Given the issues that we have discussed, the time they need to spend thinking about and focusing on political risks has increased significantly, and they need to increase significantly their efforts in understanding and factoring such risks into their investment decisions.
Q: Let’s talk about opportunities: Are there new or emerging opportunities that investors should be thinking about? And can you offer some insights into alternative ways for investors to capture these opportunities?
Mewbourne: Markets are still healing from the major financial dislocation of 2008 and 2009 and, in a sense, the recovery creates opportunities in many areas for investors to identify and take advantage of attractive risk-adjusted returns. This requires a very active focus, as those opportunities can be in sectors that have become more credit sensitive and require more resources to review.
For example, in the non-agency mortgage market in the U.S., investors need to understand the underlying loans, a process that can take considerable time and knowledge but also lead to some very good opportunities.
Another example is the U.S. municipal bond market. That asset class has become much more credit sensitive and requires much more credit focus, but investors can really benefit from rolling up their sleeves and doing their credit research.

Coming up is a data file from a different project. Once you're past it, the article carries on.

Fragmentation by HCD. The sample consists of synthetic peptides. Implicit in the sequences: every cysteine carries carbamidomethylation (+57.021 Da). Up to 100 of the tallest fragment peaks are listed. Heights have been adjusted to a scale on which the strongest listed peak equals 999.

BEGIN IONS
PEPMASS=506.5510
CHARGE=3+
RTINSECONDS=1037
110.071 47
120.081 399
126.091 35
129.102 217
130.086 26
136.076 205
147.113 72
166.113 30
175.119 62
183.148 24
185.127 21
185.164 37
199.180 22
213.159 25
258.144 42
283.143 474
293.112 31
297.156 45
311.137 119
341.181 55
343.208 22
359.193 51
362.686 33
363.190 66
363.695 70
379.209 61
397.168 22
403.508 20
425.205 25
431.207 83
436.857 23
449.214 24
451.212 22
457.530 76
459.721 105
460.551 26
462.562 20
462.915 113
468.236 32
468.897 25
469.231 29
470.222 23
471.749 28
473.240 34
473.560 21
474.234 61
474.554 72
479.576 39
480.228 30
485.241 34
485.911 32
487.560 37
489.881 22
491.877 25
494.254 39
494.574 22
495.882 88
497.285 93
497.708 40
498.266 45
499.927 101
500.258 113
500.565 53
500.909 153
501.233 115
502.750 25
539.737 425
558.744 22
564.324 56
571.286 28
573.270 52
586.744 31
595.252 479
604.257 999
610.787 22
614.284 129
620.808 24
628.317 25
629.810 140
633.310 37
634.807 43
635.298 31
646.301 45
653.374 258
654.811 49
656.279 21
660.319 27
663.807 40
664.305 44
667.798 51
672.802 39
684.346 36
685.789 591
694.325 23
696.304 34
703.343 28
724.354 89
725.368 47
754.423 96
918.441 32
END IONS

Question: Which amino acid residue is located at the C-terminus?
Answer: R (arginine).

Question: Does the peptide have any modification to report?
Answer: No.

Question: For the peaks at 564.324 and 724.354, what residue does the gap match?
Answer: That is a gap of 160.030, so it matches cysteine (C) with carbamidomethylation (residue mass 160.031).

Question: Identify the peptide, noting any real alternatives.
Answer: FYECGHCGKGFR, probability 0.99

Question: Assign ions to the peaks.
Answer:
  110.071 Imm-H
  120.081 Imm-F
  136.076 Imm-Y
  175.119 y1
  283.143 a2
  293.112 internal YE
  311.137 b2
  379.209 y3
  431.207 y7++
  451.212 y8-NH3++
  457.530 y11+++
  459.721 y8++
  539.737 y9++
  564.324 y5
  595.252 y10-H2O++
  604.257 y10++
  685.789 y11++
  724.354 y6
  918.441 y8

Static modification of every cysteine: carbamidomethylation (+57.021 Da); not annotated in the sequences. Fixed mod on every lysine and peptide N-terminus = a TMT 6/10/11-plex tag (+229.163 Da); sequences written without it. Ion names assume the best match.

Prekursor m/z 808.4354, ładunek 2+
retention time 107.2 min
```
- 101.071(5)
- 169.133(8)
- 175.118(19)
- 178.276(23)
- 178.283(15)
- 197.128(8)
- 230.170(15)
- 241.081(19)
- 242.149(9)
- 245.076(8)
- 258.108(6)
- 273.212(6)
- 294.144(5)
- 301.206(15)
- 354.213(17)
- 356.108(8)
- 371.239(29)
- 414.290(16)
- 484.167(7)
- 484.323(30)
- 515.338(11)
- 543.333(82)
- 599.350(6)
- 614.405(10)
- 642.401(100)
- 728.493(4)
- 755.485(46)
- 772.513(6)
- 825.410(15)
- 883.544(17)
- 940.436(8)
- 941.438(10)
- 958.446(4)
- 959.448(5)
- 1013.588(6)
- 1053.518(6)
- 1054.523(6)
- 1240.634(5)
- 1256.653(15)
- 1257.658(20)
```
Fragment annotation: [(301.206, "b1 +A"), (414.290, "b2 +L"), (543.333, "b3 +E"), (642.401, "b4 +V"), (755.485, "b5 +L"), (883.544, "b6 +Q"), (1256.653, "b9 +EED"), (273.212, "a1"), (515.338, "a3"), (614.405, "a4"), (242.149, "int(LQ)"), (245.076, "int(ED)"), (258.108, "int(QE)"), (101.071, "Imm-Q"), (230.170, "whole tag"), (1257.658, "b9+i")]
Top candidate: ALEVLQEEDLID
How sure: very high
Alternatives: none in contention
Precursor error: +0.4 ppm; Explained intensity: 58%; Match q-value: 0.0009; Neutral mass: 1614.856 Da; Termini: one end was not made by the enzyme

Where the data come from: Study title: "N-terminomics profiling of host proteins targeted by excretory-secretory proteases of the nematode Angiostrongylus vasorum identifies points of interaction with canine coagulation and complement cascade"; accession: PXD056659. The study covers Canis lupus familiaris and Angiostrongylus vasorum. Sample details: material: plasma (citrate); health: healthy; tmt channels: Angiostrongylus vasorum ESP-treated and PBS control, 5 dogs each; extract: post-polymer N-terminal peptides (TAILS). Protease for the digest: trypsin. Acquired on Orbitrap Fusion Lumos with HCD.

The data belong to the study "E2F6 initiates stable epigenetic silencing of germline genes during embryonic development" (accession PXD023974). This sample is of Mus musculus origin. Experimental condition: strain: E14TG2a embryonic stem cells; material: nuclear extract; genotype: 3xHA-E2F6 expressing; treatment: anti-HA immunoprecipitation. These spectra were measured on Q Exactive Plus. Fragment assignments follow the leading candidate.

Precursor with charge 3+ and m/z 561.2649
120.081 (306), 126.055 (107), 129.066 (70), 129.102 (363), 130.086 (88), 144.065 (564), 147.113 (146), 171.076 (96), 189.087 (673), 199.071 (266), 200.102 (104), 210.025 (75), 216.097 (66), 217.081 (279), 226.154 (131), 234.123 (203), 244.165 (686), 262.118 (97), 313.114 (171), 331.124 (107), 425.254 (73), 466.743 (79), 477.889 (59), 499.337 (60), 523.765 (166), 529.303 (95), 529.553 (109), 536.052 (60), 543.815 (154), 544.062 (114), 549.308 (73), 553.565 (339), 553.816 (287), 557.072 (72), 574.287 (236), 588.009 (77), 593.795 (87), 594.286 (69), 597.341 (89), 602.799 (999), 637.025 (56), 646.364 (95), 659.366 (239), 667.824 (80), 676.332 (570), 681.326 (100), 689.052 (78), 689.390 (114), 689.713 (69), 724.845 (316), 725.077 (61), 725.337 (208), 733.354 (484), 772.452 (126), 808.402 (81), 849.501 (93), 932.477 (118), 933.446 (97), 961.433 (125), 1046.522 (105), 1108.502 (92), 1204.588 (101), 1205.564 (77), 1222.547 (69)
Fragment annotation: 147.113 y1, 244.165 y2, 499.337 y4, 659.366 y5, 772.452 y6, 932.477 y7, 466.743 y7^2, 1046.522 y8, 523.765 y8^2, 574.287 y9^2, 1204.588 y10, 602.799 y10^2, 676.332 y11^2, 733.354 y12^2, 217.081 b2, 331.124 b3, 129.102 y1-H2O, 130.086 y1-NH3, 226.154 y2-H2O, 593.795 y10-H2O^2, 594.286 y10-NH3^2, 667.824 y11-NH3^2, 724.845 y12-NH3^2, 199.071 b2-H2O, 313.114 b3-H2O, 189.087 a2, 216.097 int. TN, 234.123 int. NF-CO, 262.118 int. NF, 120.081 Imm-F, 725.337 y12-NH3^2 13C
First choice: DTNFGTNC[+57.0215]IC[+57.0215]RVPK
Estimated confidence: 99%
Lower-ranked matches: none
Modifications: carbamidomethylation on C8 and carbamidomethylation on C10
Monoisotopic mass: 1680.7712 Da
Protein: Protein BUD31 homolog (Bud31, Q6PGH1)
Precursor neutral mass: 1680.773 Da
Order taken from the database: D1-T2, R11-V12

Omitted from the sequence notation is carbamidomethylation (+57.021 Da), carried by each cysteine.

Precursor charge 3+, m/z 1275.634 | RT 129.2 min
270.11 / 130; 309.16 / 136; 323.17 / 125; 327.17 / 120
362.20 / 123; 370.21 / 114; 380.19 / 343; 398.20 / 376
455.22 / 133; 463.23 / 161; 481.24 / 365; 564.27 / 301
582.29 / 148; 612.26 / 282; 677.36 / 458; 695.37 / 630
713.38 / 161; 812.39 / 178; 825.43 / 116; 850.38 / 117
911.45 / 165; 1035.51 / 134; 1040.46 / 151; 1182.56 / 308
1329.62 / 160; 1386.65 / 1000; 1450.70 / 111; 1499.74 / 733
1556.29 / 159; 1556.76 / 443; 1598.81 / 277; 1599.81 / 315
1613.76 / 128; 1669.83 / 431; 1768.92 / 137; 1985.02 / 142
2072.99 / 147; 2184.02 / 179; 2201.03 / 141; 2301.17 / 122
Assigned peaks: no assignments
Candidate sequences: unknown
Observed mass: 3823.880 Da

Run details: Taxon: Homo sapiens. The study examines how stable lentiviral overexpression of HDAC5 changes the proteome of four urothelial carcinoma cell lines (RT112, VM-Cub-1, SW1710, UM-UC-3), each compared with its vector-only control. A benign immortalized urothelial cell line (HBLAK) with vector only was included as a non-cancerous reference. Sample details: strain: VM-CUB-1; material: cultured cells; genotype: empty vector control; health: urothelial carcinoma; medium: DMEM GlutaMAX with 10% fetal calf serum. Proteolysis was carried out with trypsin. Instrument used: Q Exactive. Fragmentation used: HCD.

Also, the heightened market volatility that we expect in the years ahead can lead to greater risks but also opportunities during periods in which investors look to exit the same strategies at the same time. Given the geopolitical landscape, we expect overshoots in currency and commodity markets to result in buying opportunities.
Q: Ultimately, what are the key things investors should be thinking about or doing in their portfolios, considering PIMCO’s secular outlook?
Mewbourne: As risk and return characteristics transform, our view is that investors need to transform the way they think about using asset classes. We encourage them to broaden to the greatest degree possible their opportunity sets, for example, looking at emerging market government bonds as a replacement for some more traditional developed market government bonds.
Developed market government bonds have become riskier in some respects, and emerging market bonds are becoming less risky, and in cases where they pay a higher rate than inflation, they may be less risky both in terms of credit risk and the risk of purchasing power erosion.